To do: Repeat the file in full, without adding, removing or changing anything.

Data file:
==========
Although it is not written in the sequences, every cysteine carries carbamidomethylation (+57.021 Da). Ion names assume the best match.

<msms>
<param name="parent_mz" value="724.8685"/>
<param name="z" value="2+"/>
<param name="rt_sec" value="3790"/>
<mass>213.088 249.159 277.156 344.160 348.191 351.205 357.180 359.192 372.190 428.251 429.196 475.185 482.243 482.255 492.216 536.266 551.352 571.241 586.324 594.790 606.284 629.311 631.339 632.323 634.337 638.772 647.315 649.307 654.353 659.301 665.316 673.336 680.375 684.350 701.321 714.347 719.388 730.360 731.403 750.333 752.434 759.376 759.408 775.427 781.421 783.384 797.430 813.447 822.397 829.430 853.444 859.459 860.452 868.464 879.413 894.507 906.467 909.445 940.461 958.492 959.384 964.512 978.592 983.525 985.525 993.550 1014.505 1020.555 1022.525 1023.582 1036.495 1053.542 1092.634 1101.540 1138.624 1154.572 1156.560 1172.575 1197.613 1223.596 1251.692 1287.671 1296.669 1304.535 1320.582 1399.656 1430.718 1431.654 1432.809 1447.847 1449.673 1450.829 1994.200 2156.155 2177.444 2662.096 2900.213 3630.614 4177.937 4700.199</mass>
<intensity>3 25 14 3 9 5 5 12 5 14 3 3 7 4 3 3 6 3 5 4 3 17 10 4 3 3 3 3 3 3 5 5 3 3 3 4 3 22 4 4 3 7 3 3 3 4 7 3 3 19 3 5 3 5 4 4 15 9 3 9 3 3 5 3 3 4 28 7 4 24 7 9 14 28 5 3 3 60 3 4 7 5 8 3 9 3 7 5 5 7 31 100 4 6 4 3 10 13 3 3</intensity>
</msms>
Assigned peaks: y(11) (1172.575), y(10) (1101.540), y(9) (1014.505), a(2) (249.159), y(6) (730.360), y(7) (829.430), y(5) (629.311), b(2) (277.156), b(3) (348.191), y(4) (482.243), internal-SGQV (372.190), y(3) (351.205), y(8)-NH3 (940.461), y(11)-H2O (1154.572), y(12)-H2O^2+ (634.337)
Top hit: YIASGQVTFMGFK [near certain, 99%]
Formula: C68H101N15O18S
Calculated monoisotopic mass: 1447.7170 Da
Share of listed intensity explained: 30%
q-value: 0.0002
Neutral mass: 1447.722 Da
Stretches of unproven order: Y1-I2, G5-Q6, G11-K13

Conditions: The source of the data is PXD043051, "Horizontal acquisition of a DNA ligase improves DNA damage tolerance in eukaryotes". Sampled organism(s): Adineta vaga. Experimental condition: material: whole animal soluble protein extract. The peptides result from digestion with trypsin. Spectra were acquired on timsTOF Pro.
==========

Although it is not written in the sequences, every cysteine carries carbamidomethylation (+57.021 Da). Ion names assume the best match.

<msms>
<param name="parent_mz" value="724.8685"/>
<param name="z" value="2+"/>
<param name="rt_sec" value="3790"/>
<mass>213.088 249.159 277.156 344.160 348.191 351.205 357.180 359.192 372.190 428.251 429.196 475.185 482.243 482.255 492.216 536.266 551.352 571.241 586.324 594.790 606.284 629.311 631.339 632.323 634.337 638.772 647.315 649.307 654.353 659.301 665.316 673.336 680.375 684.350 701.321 714.347 719.388 730.360 731.403 750.333 752.434 759.376 759.408 775.427 781.421 783.384 797.430 813.447 822.397 829.430 853.444 859.459 860.452 868.464 879.413 894.507 906.467 909.445 940.461 958.492 959.384 964.512 978.592 983.525 985.525 993.550 1014.505 1020.555 1022.525 1023.582 1036.495 1053.542 1092.634 1101.540 1138.624 1154.572 1156.560 1172.575 1197.613 1223.596 1251.692 1287.671 1296.669 1304.535 1320.582 1399.656 1430.718 1431.654 1432.809 1447.847 1449.673 1450.829 1994.200 2156.155 2177.444 2662.096 2900.213 3630.614 4177.937 4700.199</mass>
<intensity>3 25 14 3 9 5 5 12 5 14 3 3 7 4 3 3 6 3 5 4 3 17 10 4 3 3 3 3 3 3 5 5 3 3 3 4 3 22 4 4 3 7 3 3 3 4 7 3 3 19 3 5 3 5 4 4 15 9 3 9 3 3 5 3 3 4 28 7 4 24 7 9 14 28 5 3 3 60 3 4 7 5 8 3 9 3 7 5 5 7 31 100 4 6 4 3 10 13 3 3</intensity>
</msms>
Assigned peaks: y(11) (1172.575), y(10) (1101.540), y(9) (1014.505), a(2) (249.159), y(6) (730.360), y(7) (829.430), y(5) (629.311), b(2) (277.156), b(3) (348.191), y(4) (482.243), internal-SGQV (372.190), y(3) (351.205), y(8)-NH3 (940.461), y(11)-H2O (1154.572), y(12)-H2O^2+ (634.337)
Top hit: YIASGQVTFMGFK [near certain, 99%]
Formula: C68H101N15O18S
Calculated monoisotopic mass: 1447.7170 Da
Share of listed intensity explained: 30%
q-value: 0.0002
Neutral mass: 1447.722 Da
Stretches of unproven order: Y1-I2, G5-Q6, G11-K13

Conditions: The source of the data is PXD043051, "Horizontal acquisition of a DNA ligase improves DNA damage tolerance in eukaryotes". Sampled organism(s): Adineta vaga. Experimental condition: material: whole animal soluble protein extract. The peptides result from digestion with trypsin. Spectra were acquired on timsTOF Pro.